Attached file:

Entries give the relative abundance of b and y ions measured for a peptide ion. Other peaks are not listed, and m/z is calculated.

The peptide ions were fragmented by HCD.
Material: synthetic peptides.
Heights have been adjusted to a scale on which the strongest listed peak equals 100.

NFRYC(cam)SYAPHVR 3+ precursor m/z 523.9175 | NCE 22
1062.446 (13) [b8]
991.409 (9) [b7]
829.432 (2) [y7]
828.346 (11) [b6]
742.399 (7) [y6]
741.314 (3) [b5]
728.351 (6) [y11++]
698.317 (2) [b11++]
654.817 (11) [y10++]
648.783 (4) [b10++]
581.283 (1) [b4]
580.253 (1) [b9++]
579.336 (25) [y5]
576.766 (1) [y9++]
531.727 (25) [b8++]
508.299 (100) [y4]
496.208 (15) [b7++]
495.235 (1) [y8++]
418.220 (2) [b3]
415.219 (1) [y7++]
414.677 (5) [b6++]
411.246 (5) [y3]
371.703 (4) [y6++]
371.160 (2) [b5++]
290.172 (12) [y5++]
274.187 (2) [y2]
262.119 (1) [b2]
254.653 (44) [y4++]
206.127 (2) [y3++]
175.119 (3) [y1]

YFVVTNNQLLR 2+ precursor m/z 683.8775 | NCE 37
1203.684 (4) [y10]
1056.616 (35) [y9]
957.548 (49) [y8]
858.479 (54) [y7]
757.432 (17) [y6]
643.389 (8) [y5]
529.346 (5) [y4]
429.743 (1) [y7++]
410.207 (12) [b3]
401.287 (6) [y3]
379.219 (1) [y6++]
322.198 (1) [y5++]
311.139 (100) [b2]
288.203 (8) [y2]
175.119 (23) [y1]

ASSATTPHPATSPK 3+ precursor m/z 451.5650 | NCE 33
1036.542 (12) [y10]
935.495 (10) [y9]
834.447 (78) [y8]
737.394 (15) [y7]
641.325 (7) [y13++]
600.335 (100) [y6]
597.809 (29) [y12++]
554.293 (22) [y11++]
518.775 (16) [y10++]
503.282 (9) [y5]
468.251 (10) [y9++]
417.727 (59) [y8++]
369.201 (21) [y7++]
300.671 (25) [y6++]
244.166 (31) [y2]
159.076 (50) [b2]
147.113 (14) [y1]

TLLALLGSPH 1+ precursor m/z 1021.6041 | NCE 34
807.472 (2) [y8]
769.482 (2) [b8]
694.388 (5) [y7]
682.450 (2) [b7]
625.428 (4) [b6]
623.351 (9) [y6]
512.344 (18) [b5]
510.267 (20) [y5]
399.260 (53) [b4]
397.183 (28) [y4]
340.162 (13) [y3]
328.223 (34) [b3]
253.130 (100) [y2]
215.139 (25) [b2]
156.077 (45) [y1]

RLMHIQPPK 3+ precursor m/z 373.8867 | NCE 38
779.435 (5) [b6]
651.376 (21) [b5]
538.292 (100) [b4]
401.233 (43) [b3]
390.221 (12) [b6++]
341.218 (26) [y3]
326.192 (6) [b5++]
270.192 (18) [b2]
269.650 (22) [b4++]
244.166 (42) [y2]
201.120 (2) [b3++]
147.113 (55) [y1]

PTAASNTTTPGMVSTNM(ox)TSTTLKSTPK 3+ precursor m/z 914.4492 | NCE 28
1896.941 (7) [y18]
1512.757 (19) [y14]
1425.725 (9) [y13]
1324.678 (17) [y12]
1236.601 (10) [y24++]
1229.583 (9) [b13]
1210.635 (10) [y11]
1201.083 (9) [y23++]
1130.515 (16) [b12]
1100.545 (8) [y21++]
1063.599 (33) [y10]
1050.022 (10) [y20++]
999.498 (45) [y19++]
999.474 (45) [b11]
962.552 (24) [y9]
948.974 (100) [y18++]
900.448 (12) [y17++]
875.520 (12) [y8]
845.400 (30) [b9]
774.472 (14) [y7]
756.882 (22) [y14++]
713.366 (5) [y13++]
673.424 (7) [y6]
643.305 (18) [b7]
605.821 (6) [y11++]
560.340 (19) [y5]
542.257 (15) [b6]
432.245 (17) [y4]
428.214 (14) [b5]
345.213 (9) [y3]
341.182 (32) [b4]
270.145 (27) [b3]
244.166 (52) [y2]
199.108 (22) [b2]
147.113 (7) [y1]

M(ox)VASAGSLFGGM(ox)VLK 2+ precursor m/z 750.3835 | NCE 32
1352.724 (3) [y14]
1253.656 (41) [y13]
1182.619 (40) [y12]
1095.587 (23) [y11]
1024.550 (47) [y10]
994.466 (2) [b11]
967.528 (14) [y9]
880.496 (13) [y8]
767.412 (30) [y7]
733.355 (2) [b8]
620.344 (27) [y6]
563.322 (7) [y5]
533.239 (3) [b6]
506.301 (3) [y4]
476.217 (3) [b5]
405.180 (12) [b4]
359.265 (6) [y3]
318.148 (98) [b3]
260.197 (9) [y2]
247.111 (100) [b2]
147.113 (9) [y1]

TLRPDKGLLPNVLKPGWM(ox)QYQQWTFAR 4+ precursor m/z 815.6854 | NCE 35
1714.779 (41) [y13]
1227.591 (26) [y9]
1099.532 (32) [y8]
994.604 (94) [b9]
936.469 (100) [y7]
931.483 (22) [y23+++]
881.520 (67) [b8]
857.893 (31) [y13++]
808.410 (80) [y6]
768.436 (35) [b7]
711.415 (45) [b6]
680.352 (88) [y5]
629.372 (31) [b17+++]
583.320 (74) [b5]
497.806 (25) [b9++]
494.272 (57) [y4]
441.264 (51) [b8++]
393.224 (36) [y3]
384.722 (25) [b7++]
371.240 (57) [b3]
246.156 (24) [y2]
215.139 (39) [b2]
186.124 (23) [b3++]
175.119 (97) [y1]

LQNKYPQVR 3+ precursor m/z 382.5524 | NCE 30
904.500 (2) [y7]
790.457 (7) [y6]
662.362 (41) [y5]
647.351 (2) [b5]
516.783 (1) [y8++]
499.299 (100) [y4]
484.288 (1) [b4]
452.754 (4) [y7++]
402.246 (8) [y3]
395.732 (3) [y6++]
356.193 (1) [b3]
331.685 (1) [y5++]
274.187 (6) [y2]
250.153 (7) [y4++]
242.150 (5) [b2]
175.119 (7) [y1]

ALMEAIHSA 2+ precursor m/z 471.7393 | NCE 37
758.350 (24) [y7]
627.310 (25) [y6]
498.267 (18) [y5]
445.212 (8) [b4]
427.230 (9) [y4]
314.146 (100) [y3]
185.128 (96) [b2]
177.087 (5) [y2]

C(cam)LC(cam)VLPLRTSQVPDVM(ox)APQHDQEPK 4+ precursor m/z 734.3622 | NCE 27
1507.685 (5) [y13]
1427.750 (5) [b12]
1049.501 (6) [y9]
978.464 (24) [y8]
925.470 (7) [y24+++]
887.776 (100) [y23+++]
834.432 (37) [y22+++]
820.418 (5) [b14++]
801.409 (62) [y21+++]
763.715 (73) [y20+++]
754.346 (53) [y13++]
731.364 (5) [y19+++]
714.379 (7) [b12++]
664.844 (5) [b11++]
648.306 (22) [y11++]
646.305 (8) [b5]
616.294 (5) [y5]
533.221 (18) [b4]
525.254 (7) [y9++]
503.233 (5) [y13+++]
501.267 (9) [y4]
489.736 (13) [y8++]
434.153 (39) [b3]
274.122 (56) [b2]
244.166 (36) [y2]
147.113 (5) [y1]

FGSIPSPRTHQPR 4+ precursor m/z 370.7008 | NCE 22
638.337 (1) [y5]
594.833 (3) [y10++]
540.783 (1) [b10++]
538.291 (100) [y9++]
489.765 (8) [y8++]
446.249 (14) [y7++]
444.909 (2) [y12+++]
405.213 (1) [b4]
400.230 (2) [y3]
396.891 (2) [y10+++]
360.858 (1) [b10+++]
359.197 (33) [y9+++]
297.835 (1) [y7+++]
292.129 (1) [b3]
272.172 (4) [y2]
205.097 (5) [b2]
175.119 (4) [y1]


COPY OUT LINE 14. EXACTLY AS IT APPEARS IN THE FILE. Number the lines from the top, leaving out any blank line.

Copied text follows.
654.817 (11) [y10++]